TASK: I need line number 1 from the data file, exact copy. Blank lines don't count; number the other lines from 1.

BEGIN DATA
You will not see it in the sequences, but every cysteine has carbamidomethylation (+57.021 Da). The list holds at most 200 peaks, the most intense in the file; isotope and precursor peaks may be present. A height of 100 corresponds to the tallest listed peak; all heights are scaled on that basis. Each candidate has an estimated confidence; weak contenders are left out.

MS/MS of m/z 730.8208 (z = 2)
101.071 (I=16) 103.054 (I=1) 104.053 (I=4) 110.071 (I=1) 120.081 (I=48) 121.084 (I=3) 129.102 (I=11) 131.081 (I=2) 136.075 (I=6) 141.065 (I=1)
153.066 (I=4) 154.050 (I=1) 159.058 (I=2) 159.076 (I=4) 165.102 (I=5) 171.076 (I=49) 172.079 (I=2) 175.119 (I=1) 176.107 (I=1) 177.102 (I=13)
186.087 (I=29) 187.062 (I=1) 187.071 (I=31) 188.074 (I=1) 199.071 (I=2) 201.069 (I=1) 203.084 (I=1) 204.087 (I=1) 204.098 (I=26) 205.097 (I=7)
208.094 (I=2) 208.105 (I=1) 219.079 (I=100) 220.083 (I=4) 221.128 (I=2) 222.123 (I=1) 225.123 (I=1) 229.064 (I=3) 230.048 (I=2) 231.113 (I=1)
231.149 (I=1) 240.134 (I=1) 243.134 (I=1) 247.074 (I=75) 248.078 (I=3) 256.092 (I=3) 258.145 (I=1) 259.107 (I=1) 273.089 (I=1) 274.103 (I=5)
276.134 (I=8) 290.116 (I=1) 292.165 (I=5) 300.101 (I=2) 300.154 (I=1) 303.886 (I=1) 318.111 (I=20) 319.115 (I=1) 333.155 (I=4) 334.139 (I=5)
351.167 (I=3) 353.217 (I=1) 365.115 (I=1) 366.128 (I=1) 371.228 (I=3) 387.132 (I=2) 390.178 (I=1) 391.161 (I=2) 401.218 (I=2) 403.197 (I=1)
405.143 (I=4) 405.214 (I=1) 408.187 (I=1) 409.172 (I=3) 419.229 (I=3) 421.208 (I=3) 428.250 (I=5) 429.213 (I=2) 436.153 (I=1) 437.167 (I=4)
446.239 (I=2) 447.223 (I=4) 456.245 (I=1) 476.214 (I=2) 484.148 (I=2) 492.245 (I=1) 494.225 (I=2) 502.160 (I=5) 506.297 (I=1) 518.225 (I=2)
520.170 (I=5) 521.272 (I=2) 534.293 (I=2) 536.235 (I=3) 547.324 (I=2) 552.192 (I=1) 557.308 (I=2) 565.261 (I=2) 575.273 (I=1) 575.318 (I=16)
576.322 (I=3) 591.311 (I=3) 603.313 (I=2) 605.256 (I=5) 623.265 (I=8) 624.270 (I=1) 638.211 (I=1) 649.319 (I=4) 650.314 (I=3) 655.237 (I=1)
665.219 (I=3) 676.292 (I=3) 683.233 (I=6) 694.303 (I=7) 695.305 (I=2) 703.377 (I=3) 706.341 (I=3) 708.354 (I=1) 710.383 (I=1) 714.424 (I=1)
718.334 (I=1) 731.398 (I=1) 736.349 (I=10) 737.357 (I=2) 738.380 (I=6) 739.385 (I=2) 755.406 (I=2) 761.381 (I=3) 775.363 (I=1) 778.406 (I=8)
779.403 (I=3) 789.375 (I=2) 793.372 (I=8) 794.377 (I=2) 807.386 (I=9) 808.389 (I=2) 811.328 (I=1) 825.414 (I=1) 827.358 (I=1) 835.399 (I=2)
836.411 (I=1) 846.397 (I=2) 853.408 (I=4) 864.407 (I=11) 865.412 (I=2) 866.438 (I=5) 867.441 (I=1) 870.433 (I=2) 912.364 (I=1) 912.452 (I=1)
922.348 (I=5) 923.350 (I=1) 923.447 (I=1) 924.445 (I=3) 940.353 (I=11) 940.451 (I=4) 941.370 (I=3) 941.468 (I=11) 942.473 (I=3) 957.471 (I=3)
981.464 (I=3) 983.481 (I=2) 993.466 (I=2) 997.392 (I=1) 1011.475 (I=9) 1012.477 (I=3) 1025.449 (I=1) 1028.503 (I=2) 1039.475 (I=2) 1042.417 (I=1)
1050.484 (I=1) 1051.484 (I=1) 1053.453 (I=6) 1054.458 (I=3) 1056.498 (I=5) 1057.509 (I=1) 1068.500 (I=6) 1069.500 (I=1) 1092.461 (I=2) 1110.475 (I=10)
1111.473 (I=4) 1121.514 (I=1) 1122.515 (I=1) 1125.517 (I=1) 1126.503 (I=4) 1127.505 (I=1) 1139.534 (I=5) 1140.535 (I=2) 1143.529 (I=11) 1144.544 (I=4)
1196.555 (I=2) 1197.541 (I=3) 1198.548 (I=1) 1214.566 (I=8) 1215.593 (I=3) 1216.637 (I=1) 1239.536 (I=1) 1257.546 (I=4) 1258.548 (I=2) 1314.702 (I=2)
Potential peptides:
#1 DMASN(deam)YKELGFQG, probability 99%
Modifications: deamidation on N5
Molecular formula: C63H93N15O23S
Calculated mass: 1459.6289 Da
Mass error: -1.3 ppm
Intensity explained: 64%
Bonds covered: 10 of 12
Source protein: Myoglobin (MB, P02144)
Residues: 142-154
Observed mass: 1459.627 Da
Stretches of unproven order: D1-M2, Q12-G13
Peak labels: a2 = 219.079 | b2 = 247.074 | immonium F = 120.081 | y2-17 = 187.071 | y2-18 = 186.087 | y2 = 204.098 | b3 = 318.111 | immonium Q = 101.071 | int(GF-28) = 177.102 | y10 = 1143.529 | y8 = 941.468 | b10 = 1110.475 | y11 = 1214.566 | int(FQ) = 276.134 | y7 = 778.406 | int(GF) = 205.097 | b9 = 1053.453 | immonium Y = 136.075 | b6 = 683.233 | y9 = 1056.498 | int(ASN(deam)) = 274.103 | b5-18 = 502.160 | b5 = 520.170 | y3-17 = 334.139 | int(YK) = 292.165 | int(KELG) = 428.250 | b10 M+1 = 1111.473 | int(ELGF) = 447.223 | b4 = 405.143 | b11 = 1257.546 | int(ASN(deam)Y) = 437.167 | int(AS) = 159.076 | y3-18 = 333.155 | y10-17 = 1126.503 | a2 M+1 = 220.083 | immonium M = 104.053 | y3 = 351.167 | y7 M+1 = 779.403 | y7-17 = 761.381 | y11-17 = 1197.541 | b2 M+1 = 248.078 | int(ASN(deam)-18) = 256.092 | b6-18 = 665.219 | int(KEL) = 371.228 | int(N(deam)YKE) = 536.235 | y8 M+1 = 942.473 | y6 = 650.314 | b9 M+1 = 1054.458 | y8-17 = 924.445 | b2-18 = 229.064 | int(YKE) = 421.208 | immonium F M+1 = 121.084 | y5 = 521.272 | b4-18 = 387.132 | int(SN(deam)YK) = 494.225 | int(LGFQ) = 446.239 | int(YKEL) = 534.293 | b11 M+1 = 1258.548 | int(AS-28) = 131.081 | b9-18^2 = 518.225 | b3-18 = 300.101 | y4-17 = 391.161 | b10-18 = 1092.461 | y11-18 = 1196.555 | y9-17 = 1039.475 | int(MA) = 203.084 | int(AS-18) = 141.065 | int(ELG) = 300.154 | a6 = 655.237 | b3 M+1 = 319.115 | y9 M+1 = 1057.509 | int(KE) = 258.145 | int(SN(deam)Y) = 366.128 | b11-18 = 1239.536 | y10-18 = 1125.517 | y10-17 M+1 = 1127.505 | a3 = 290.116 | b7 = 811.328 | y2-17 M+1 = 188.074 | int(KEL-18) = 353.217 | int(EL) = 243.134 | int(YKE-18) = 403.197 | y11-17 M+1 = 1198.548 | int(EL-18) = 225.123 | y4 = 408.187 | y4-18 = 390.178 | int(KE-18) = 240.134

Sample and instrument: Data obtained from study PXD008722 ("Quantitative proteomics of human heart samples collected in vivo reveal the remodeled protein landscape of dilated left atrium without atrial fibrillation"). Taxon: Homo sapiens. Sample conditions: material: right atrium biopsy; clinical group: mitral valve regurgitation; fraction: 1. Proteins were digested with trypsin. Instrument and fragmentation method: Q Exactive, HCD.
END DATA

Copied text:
You will not see it in the sequences, but every cysteine has carbamidomethylation (+57.021 Da). The list holds at most 200 peaks, the most intense in the file; isotope and precursor peaks may be present. A height of 100 corresponds to the tallest listed peak; all heights are scaled on that basis. Each candidate has an estimated confidence; weak contenders are left out.